Keep in mind that I am writing this on Wednesday and I moved here on Saturday. I have had very few social interactions but in just a few short days my husband and I have experienced this same phenomenon on several occasions. I am calling it “the awkward moment.”
Here is how it typically goes: An Italian speaking local approaches you thinking that you understand the language. The person begins a swiftly spoken monologue that, even after living here and learning the language for years, I doubt I will ever be quick enough to understand. As they speak my body feels as though rigor mortis is kicking in and I slowly become paralyzed. As the local continues to speak I can feel my eyes glaze over trying to process any word or phrase that might make the whole thing make sense. Then I see it in their face…the moment they realize that they have just wasted excessive amounts of breath on a confused American. Then there is the awkward shuffle of phrases, “Lo non parlo italiano” “Mi scusi” “Mi dispiace” “Va bene” “Grazie” “Prego”.
This is the majority of social interactions and I have quickly decided that I must learn the language. These lovely people do appreciate when you try to say a few phrases in Italian. You can see in their face that you have succeeded even when you are using broken phrases in a poor accent.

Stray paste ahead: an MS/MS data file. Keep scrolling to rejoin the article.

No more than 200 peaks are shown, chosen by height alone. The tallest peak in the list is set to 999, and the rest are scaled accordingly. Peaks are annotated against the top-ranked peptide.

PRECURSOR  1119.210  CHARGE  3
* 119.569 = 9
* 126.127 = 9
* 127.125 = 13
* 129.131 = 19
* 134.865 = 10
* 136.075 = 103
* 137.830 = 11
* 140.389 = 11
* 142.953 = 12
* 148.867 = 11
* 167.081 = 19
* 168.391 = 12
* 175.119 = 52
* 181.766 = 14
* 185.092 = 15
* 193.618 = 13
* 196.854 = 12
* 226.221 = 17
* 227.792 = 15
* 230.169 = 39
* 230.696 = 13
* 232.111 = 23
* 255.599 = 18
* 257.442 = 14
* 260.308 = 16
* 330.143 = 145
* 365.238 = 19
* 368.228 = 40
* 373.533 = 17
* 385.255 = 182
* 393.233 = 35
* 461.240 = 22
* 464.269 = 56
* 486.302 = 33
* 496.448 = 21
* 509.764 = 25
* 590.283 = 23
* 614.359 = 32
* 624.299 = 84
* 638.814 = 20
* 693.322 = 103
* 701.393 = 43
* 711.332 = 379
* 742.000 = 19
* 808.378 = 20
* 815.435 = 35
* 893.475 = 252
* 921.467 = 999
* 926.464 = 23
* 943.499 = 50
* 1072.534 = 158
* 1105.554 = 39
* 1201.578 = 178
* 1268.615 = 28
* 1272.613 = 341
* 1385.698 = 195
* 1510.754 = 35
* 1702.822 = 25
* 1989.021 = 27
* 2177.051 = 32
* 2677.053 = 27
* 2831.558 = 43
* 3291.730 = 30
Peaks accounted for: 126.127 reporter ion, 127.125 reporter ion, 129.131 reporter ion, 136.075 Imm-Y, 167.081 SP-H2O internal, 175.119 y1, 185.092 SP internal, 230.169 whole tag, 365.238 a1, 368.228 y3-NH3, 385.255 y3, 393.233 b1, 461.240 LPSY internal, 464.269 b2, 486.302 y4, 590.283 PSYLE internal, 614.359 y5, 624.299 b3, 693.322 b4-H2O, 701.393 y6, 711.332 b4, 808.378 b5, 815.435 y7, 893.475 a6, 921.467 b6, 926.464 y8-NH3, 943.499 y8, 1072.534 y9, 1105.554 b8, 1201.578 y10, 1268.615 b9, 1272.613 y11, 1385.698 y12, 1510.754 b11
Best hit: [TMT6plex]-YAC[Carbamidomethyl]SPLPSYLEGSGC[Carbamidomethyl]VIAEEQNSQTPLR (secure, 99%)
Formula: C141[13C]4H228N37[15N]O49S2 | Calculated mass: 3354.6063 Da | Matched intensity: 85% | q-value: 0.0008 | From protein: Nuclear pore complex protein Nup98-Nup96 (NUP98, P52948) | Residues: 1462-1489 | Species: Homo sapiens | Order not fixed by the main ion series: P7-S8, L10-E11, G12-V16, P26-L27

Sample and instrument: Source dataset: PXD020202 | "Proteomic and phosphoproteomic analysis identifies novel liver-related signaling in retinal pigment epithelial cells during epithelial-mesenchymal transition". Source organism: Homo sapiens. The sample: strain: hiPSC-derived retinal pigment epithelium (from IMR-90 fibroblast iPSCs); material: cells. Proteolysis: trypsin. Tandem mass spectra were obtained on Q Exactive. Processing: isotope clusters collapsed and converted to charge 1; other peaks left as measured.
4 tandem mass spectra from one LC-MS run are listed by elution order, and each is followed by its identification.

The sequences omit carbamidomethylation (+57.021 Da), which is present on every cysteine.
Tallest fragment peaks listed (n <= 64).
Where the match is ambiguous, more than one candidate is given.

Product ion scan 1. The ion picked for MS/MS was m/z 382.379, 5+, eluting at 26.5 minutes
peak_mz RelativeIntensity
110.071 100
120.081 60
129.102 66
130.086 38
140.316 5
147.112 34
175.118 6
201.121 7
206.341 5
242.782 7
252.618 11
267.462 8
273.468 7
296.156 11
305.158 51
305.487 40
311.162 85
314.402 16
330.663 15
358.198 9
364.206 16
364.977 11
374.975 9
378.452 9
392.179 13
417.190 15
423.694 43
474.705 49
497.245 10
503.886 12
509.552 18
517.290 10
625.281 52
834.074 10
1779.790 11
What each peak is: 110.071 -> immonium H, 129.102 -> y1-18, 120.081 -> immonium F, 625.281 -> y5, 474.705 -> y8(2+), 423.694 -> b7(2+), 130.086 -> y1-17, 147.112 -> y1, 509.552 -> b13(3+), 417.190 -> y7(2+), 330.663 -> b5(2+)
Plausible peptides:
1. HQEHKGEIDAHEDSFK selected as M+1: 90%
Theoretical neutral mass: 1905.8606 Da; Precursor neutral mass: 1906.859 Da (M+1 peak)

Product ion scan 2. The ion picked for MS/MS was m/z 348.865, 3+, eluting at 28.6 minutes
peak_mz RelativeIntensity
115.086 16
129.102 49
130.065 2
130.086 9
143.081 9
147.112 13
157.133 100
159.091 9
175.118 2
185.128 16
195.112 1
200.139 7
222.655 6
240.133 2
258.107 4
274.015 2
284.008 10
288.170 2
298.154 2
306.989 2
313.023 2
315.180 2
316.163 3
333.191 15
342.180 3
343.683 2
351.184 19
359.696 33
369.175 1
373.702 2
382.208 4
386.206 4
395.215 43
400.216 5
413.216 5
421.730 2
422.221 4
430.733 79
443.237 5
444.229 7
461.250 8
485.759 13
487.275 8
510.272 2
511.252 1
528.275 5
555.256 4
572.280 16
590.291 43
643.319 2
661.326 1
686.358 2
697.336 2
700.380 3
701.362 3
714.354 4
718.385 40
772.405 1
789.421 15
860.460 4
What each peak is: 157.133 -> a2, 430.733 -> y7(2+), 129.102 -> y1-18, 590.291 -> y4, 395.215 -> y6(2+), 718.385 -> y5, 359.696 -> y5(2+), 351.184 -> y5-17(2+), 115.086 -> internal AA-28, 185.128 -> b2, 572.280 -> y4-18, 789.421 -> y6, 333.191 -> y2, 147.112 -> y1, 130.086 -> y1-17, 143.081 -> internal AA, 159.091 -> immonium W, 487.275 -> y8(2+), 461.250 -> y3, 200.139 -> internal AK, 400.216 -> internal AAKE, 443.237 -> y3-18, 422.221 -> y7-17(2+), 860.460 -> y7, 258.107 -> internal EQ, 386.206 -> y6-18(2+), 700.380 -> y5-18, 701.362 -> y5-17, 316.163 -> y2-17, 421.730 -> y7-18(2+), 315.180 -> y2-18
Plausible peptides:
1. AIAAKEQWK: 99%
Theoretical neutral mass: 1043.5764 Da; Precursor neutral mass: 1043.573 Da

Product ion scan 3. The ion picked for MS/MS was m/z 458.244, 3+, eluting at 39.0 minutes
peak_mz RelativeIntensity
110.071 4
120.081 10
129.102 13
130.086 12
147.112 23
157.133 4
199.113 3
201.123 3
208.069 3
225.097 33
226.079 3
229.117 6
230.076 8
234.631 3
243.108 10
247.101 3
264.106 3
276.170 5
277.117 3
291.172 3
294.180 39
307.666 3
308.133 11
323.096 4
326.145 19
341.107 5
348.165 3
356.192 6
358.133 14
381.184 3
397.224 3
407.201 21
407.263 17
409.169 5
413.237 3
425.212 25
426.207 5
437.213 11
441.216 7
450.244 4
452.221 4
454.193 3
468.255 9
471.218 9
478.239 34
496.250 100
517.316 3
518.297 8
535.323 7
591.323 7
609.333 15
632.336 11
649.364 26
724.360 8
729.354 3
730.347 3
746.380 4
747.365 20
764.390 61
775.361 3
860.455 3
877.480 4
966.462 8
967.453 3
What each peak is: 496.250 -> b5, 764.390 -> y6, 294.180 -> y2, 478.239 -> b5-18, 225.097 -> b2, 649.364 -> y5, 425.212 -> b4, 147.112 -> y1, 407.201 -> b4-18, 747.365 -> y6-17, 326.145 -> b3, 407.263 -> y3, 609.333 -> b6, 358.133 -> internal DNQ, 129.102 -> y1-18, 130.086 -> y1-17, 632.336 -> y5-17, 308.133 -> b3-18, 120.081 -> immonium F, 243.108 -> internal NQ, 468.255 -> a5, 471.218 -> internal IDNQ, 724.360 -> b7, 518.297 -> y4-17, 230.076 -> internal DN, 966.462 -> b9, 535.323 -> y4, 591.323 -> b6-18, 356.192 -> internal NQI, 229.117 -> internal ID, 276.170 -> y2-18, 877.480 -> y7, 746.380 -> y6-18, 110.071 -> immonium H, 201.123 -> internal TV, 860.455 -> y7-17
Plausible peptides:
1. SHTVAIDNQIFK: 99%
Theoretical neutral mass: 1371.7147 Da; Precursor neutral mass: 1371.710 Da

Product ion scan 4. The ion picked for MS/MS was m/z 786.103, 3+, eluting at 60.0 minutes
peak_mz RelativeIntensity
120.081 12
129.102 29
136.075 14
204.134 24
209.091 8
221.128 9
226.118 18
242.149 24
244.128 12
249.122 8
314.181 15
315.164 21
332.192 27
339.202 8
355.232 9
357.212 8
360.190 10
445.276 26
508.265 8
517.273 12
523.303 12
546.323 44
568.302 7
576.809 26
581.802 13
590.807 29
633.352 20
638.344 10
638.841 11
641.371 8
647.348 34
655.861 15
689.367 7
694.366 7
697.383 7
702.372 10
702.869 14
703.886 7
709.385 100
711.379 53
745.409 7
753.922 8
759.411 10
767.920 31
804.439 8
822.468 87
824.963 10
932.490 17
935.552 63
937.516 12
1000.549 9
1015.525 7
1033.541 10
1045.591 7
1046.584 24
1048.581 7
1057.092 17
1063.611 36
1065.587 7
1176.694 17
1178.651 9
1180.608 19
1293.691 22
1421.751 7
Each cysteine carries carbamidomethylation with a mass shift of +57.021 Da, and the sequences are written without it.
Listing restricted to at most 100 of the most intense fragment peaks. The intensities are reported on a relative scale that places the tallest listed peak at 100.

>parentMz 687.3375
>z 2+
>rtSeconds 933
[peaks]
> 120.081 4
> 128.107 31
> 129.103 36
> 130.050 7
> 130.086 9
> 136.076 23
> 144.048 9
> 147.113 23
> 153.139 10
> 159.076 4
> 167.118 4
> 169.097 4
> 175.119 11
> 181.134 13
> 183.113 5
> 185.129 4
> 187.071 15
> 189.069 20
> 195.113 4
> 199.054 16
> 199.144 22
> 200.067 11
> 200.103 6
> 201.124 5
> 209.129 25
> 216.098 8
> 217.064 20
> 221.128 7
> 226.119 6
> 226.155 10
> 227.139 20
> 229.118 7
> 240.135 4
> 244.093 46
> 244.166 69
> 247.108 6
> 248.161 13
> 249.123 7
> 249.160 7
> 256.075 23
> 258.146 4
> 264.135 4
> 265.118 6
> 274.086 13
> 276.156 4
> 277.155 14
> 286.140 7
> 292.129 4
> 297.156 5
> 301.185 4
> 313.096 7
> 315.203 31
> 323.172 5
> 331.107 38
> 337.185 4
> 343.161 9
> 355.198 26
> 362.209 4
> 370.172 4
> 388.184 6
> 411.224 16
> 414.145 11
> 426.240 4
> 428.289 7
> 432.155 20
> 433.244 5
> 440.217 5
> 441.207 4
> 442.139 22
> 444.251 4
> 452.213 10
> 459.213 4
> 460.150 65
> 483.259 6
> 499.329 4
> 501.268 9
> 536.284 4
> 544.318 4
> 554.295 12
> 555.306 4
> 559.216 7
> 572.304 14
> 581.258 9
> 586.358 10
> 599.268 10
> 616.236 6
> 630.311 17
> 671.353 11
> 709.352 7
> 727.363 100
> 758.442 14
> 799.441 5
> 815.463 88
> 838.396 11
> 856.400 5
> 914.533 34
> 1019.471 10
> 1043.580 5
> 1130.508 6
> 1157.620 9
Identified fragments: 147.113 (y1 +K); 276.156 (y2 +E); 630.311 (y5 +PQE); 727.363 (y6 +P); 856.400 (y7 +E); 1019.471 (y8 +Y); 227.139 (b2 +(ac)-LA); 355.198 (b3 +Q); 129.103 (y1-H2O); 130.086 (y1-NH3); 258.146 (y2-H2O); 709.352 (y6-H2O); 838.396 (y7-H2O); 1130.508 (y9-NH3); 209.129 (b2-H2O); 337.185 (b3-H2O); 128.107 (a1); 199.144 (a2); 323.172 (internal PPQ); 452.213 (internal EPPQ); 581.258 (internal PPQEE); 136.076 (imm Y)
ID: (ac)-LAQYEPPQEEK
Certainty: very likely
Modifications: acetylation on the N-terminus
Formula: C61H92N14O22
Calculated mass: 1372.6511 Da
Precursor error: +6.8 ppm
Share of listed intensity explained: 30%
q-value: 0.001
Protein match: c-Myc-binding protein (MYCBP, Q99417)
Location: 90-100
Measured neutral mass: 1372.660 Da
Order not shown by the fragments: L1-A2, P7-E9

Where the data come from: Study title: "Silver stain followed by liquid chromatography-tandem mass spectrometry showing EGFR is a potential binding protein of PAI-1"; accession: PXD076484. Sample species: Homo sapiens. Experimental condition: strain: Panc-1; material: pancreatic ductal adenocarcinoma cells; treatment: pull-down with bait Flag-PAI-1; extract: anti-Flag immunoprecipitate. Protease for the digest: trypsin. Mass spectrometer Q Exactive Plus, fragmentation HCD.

I have had three interactions that have stood out to me. One with the poor woman at IKEA who seemed to be in need of advice on a rug she was picking out. This was my first attempt at using any Italian that I had practiced using the Duolingo App. In that moment I forgot everything I had practiced and I just stared at her blankly until that awkward moment where she realized that I understood nothing. She simply smiled and walked away.
The second was with a man that I hope was in charge of maintenance to our building. He came to the door as I was waking up from a nap. Not a single word he said sounded familiar to me. He seemed to want to come inside and he had a large bag with him….I assumed he was here to work on something in our house. Luckily he was and I was able to use the word “Grazie” to thank him for his work. It wasn’t until later that night that my husband pointed out that I could have been letting a killer in to our home with a large bag of tools that would help him dispose of the body.
The third interaction that I had was with a spunky café waitress. She must have known that we spoke English right away and she chose to speak in English to make us more comfortable. I tried to use a few phrases I had learned to order a cappuccino. I went to thank her and say “Buona giornata” and she LAUGHED! She then came around the counter and proceeded to teach me the correct pronunciation. Later, I was writing in my journal as I sat and drank my coffee. The same waitress came up and started teaching me more phrases. She spoke slowly and had me copy each sound. Then she reached for my phone! She quickly logged on to my Facebook account and added herself as a friend. She told us that if we had any questions or wanted to practice, my husband and I could message her.
I think we made our first friend!